On Thursday, the clocks struck time on this year’s annual self-assessment tax deadline with millions rushing to meet the midnight countdown and file taxes owed as self-employed ‘sole traders’ or partners in the previous tax year. With a £100 fine hanging over the heads of anyone who doesn’t submit to HMRC in time, it’s a topic which annually captures the full media attention backed up the government’s own awareness campaign, this year fronted by a chastising duck. But don’t let the media pull the feathers over your eyes – this deadline is the least of a freelancer’s worries. The real issue isn’t when or how a freelancer files their tax return, it’s whether they’ll be able to file one at all.
When it comes to being self-employed the biggest fear doesn’t come from a one-off, annual deadline, but faces freelancers every single day. And it’s not a question of what goes out of their bank account but rather what doesn’t go in. The real fear for freelancers is from fighting to support themselves in a climate where people expect them to work for free, with companies and individuals taking, not taxing, their work and skills. This immense pressure is bearing down on the two million freelancers – and that’s not even including the numbers classed as ‘self-employed’ – up and down the UK 365 days a year, yet we consistently duck away from calling out this foul and immoral behaviour.
The price tag we need to start seeing hanging in the air over the heads of the self-employed isn’t a £100 fine from the government but the £5,400 freelancers lose on average each year from ‘free work’, regardless of deadline: paltry in comparison. ‘Free work’ is unremunerated work with skills and services demanded in return for ‘exposure’, including interns forced to work for ‘experience’, and it’s a culture we bafflingly just don’t question and have allowed to wreak economic havoc at an individual and national level. The stories we need to be flagging up aren’t amusing tales of late tax return excuses but the appalling cases of businesses trying to justify why they won’t pay for something which they directly, financially benefit from. And free work isn’t the only mass problem facing the self-employed as even if payment is agreed that doesn’t mean they’ll see it, freelancers spending 20 days of every year chasing invoices that haven’t been paid. There’s no deadline currently governing that.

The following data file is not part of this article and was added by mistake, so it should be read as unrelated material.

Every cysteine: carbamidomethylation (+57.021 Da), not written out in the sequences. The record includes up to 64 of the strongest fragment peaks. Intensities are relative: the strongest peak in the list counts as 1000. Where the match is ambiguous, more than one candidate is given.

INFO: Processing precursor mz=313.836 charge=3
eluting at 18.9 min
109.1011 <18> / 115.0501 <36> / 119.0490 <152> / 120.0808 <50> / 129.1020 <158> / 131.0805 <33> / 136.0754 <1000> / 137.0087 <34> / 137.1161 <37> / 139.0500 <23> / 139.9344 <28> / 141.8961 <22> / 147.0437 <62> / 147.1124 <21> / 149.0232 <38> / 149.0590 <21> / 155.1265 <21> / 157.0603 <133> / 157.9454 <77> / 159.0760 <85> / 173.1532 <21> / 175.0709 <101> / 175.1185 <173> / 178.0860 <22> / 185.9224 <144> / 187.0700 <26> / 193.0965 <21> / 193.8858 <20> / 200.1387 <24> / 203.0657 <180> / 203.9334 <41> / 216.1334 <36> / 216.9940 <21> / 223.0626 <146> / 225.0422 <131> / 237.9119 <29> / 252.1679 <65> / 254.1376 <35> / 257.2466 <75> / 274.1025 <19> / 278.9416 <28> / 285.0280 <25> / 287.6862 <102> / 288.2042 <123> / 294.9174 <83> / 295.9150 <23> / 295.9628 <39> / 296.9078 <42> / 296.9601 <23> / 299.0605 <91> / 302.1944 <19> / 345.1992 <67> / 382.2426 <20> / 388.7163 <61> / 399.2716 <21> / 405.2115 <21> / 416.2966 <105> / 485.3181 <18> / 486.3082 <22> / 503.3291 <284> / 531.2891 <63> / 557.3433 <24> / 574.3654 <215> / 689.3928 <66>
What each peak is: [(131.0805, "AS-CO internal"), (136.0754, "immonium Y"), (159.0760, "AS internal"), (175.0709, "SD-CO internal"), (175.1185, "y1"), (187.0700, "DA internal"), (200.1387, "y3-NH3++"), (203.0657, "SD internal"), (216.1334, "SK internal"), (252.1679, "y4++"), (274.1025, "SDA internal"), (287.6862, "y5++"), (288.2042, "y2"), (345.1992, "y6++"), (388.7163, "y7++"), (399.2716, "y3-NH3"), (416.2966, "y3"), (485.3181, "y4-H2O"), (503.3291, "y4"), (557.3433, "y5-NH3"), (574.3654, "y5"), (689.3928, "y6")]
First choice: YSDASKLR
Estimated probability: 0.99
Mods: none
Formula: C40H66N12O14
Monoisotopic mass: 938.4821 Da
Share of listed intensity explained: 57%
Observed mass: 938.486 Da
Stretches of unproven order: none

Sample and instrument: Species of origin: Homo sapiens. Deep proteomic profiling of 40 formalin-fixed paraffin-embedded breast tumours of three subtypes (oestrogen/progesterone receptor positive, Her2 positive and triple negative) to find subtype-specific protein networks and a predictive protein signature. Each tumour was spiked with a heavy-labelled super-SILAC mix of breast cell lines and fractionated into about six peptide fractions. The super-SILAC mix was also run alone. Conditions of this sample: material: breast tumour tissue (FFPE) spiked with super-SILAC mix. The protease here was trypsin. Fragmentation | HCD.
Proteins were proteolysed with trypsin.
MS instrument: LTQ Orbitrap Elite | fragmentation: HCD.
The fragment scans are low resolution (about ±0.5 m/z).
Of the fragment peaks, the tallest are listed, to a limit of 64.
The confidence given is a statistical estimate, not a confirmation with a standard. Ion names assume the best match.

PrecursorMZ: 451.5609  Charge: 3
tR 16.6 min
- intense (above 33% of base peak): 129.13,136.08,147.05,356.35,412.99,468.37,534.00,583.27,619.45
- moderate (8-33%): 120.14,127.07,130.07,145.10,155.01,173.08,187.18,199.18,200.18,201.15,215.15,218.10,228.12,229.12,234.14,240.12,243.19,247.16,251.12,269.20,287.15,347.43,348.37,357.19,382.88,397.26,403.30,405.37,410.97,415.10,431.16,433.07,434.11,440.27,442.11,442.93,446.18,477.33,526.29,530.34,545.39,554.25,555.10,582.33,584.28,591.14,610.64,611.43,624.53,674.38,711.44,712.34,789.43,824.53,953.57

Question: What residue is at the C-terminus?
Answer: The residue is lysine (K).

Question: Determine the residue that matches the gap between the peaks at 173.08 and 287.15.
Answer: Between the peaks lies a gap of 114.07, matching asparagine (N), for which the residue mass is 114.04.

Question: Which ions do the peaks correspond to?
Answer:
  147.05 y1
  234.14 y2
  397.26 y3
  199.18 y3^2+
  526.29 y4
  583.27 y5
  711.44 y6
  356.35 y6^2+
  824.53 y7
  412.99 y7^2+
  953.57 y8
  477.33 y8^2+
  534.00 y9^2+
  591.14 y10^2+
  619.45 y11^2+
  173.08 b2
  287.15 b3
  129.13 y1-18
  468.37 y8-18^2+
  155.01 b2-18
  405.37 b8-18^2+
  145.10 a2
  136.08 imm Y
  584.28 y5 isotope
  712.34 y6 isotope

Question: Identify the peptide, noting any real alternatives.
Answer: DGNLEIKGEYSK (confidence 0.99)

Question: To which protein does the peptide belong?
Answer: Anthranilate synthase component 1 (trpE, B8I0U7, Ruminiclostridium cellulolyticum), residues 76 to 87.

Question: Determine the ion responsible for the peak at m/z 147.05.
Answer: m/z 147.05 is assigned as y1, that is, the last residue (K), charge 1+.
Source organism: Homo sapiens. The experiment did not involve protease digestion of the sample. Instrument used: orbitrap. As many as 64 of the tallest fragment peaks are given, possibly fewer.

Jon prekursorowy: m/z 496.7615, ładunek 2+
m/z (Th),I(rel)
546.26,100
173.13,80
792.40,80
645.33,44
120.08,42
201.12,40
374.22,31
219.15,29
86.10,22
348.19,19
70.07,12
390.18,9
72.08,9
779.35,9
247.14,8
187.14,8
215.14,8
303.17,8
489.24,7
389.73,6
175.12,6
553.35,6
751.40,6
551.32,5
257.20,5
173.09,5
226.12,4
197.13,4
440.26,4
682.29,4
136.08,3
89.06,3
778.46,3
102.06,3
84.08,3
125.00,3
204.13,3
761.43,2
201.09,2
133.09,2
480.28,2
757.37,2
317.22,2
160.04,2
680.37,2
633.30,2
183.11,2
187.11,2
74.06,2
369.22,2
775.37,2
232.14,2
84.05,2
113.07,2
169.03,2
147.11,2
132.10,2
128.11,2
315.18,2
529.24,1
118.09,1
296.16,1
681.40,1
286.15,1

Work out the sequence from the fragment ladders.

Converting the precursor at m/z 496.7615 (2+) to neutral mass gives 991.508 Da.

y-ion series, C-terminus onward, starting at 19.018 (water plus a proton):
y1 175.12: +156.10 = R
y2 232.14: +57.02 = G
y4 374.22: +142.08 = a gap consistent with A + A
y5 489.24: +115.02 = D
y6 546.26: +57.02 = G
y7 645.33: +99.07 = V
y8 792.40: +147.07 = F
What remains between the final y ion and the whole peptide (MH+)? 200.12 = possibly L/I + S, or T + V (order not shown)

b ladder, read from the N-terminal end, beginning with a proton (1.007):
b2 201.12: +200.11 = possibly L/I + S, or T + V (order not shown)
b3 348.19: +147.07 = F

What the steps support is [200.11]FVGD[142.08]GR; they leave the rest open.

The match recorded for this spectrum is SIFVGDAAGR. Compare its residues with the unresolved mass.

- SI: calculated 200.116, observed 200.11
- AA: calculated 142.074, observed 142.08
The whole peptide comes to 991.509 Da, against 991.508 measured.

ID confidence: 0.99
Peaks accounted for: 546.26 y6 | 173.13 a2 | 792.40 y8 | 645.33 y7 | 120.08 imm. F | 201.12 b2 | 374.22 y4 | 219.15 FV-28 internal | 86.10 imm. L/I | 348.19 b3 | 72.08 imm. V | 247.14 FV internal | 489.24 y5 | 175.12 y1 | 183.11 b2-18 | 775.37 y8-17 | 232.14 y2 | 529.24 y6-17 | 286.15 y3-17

Talk to any freelancer and they’ll have their own free work horror story to tell. Mine was spending the last £300 of my savings on a lawyer to try and recover £11,000 in unpaid invoices, which didn’t work. I realised that not only could I not afford to live with this culture in place but neither could our economy: it’s estimated the freelancer community contributes £125 billion to the UK economy every year but we’re responsible in keeping this figure much, much lower than it should be. In these difficult economic and political times not taking action has stopped being an option.
My experiences as a freelancer, and sharing them with others, led me to set up Freelancer Club, to push for the cultural and structural change so desperately needed. We run the #NoFreeWork campaign which coordinates and pushes for change on a case-by-case basis as well as at governmental level. #NoFreeWork is calling on companies to sign up to a code of conduct to visibly pledge never to ask for free work again and abide by invoice paying times, as it’s employers who hold the balance of power in a system set up against freelancers. And we’re also pushing for policy reform to grant the freelance community crucial protection – the ‘Freelance Isn’t Free Act’ in New York City, campaigned for by the Freelancers Union, shows what we’re asking for can and has been done.
As we wait for the news stories to come out telling us how many missed filing their tax return this year, let’s make a late new year’s resolution for 2019. This year we can make deadline day mean something else - the day we called time on free work.